Return to the Field (歸田賦) is a literary work written in the Chinese style known as a rhapsody, or fu style: it is by Zhang Heng (AD 78–139), an official, inventor, mathematician, and astronomer of the Han Dynasty of China (202 BC–220 AD). Zhang's Return to the Field is a seminal work in the Fields and Gardens poetry genre which helped to sparked centuries of poetic enthusiasm for poems of various forms which share a common theme of nature foremost with human beings and human thought seemingly not in main focus, somewhat similar to the Landscape poetry genre; however, in the case of the Fields and Gardens genre, nature was focused upon in its more domestic manifestation, paying homage to the appearance of nature in gardens, as found in backyards, and cultivated in the countryside. Return to the Field also invokes traditional themes of Classical Chinese poetry involving nature versus society.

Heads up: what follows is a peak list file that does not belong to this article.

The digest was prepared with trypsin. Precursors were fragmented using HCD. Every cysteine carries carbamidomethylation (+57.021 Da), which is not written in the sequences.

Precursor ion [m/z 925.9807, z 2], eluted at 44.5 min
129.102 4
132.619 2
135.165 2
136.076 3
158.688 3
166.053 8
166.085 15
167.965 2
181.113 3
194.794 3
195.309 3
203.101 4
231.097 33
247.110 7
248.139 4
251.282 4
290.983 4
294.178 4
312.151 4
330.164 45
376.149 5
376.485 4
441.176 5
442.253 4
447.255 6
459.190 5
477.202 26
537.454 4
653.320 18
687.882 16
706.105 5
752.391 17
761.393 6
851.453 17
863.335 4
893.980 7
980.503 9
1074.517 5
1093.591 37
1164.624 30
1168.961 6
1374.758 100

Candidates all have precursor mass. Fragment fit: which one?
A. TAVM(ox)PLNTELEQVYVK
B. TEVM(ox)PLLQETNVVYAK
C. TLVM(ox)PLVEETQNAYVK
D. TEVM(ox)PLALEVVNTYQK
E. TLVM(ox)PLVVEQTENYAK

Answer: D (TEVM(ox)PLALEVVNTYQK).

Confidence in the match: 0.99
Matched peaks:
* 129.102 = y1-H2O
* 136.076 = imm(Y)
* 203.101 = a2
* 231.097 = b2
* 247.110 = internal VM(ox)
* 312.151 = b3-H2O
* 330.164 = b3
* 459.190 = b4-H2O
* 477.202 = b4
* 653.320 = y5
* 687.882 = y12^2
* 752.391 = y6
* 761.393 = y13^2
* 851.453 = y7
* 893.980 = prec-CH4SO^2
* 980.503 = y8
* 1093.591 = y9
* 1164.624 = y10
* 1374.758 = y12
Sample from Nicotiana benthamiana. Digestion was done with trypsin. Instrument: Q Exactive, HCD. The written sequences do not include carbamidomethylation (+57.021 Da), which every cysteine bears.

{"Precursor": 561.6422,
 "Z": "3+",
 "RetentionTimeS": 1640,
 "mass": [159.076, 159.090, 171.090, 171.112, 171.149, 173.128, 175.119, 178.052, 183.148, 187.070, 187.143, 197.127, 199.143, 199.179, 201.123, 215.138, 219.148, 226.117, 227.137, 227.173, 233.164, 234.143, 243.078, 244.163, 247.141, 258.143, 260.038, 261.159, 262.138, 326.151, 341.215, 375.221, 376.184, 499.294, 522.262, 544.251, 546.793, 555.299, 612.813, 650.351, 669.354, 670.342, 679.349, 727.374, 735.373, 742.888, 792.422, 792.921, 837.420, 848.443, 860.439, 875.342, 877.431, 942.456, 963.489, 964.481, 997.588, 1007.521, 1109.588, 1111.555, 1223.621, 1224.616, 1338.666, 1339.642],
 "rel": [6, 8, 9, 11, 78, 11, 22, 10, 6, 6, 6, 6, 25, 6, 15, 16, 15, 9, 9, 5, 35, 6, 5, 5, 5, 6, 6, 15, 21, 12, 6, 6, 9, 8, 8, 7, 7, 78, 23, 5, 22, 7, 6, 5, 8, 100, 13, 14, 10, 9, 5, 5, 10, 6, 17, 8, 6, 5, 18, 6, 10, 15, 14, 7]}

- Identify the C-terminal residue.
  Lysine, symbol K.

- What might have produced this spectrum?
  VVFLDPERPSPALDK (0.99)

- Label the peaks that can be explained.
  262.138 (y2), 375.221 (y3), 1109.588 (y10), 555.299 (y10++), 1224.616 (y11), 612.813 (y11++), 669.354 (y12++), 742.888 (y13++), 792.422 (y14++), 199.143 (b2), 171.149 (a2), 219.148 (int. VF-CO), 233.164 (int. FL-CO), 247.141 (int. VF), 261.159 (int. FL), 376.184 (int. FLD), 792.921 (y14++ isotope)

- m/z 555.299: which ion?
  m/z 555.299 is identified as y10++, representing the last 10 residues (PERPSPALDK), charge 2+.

Return to the Field was written as Zhang rejoicefully went into retirement in 138, after retiring from the corrupted politics of the capital Luoyang and then serving a post as administrator over Hejian Kingdom. His poem reflected the life he wished to lead in retirement while emphasizing markedly Daoist ideas over his Confucian background. Liu Wu-chi writes that by combining Daoist ideas with Confucian ones, Zhang's poem "heralded the metaphysical verse and nature poetry of the later centuries." In the rhapsody, Zhang also explicitly mentions the sage of Daoism, Laozi (fl. 6th century BC), as well as Confucius (6th century BC), the Duke of Zhou (fl. 11th century BC), and the Three Sovereigns.
A section about spring in Zhang Heng's rhapsody, translated in Liu Wu-chi's book An Introduction to Chinese Literature (1990), reads as thus:
Then comes young spring, in a fine month,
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